Colonial Pipeline will spend up to a year performing maintenance on a pipeline that runs under the Chattahoochee River from National Park Service (NPS) land in East Cobb to Sandy Springs.
The pipeline from Houston to New York City transports diesel fuel, jet fuel and some home heating oil on Colonial’s system, according to Chip Little, the company’s government affairs manager.
Little told the Sandy Springs City Council at its April 4 meeting that Colonial will inspect a portion of the pipeline and install a sleeve, which will protect the original pipe from external damage and may extend its life.
To access the pipe, a temporary bridge will be built across the river approximately 1.6 miles downstream of the Georgia Power hydro-dam at Morgan Falls and just upstream from the Johnson Ferry bridge. A coffer dam, a watertight enclosure from which water is pumped to expose the riverbed to permit the work, will be installed to access the pipe, according to Terry Mock, a right-of-way consultant for Colonial.
Two residential properties in Sandy Springs will be impacted by right-of-way clearing, water discharge from the coffer dam and noise, he said. Approximately 20 to 30 homes will be able to see or hear the work.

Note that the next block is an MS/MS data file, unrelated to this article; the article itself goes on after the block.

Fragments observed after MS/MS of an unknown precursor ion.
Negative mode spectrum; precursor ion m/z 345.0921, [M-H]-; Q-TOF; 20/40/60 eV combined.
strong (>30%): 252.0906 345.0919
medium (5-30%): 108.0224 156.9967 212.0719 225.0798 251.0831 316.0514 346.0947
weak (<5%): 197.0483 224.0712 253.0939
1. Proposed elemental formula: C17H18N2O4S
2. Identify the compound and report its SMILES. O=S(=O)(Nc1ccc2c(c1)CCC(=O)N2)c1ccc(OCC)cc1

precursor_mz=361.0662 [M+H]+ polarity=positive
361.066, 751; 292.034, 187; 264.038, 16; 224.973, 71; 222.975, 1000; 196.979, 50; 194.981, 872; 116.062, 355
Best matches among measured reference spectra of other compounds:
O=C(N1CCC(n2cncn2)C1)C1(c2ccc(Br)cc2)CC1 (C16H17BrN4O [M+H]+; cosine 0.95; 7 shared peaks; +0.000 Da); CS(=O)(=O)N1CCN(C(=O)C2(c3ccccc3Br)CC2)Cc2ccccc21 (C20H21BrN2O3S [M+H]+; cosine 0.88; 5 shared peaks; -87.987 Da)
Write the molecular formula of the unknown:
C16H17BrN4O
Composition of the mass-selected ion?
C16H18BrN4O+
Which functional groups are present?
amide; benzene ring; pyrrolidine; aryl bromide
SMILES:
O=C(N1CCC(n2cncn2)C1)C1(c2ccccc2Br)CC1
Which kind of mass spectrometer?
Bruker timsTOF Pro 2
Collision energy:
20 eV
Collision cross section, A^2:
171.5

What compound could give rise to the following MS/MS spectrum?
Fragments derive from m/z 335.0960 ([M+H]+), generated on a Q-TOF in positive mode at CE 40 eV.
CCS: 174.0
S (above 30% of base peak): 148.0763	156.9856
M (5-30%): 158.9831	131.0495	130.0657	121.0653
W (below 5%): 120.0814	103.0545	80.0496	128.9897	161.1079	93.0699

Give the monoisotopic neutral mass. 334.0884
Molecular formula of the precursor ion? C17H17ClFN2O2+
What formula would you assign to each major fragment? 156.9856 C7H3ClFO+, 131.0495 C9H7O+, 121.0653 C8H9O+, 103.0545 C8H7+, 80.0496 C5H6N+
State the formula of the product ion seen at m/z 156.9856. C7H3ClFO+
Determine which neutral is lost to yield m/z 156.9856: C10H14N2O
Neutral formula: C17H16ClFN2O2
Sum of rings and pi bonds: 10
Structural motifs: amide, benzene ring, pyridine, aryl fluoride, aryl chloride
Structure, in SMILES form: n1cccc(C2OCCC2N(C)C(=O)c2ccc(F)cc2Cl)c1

Only one section of the trail is closed on the Cobb County side of the Chattahoochee, Allyson Read, NPS Natural Resource Specialist, said.
“They’re going to have a lot of safety features in place including buoys, notifying visitors both upstream and downstream,” she said.
Signs will be erected to warn recreational users of the river about the pipeline work.
Some height markings will be made on the bridge piers to let people on the river know much clearance they’ll have from the bridge down to the river, Read said. It will only be a worry when the water runs unusually high. Enough room will be available for a standup paddleboarder to float on the river.
The coffer dam will go out 60 feet and the river is 273 feet wide in that area, Read said.
“They’ve done a lot of work with us to minimize impacts on recreation on the river and on the land, too,” she said.